If financial institutions are to manage funding efficiently, they need an accurate and up-to-date picture of the cash and other liquid assets they have at their disposal. Organisations using traditional working practices usually have a good understanding of what their projected liquidity is each morning and what funds are available in a particular currency. What they cannot readily do, however, is gather information in real time from, for example, nostro accounts and compare it against internal requirements.

Yet an accurate, up-to-the-minute picture is essential if a firm wants to compare unfolding events against projections or to cope with unanticipated demands on liquidity. The tight timings of T+1 settlement make this capability even more essential – especially if an institution wants to plan funding optimally and avoid expensive shortfalls.

Clearly, an automated solution that allows a company to view, monitor and manage cash and liquidity, in real time, can be a huge boost. For banks looking to gain greater visibility into and control over their liquidity, advanced technology can offer a lifeline. Sophisticated applications, such as SmartStream’s TLM Cash and Liquidity Management solutions, can provide much-needed clarity, at speed, and to plan funding activities with greater efficiency.

SmartStream’s cash and liquidity solution also forms part of an extensive suite of post-trade solutions. These range from reference data and reconciliations, through to collateral management tools, and are uniquely well-positioned to help firms meet the upcoming demands of T+1 trade settlement. Additionally, they are enhanced by range of managed services, which offer access to both the latest SmartStream technology and highly experienced resources.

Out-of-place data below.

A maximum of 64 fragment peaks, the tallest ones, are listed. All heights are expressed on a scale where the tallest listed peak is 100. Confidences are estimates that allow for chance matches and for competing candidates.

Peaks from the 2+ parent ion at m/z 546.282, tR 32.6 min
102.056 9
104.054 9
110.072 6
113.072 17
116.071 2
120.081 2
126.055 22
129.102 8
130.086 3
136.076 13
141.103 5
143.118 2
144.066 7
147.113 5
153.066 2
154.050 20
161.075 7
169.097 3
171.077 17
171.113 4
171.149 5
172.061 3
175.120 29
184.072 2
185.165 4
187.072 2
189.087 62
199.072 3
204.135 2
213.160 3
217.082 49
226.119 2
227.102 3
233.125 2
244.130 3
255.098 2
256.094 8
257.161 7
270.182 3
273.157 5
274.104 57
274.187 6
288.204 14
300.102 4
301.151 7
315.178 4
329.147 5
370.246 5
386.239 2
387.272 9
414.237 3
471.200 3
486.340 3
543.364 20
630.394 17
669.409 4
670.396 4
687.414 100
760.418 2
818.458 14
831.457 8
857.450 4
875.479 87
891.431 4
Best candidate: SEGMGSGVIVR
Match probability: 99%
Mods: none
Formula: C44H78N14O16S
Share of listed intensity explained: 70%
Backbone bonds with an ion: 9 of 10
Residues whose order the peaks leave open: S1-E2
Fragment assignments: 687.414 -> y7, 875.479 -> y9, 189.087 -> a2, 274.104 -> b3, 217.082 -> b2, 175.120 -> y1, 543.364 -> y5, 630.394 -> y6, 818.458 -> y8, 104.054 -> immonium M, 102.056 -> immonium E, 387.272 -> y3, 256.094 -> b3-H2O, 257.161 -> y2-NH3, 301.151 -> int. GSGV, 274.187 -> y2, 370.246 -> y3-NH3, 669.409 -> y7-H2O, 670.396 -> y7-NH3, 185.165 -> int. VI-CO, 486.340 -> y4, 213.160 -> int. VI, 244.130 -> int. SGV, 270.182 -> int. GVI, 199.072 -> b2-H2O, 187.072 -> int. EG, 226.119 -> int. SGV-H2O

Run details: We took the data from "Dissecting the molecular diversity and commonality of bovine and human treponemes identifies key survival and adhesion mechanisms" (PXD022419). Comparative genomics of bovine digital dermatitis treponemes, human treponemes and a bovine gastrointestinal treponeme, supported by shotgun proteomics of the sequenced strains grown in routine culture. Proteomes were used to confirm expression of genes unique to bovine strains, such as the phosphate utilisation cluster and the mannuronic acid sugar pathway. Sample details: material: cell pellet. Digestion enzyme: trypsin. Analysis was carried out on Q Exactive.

Given the short timeframe imposed by T+1 settlement, firms will need to monitor closely the quality of information entering their systems, to weed out discrepancies which could later cause downstream delays. Reference data should be as clean and accurate as possible – a neutral, industry utility such as the SmartStream RDU can offer valuable assistance in this respect.

In conclusion, getting cash and liquidity management practices in order promptly is imperative if financial institutions are to navigate the introduction of T+1 trade settlement smoothly, and avoid losing client business to more efficient, technically advanced competitors.

Tackling any lingering weaknesses is desirable for two other important reasons. Firstly, being able to maintain efficient, up-to-the minute supervision of liquidity is becoming ever more central to survival in today’s choppy economic waters.

Secondly, additional regulatory initiatives are driving the need for real-time visibility. BCBS 248, for example, obliges firms to not only manage liquidity levels on an intraday basis, but also to provide reporting relating to their management of intraday liquidity. In the US, smaller and regional banks may soon become subject to a more demanding regulatory regime, including intraday liquidity management requirements, as regulators review the Dodd-Frank threshold for banks considered “too big to fail” – piling further pressure on firms to overhaul any outmoded systems and working practices that remain.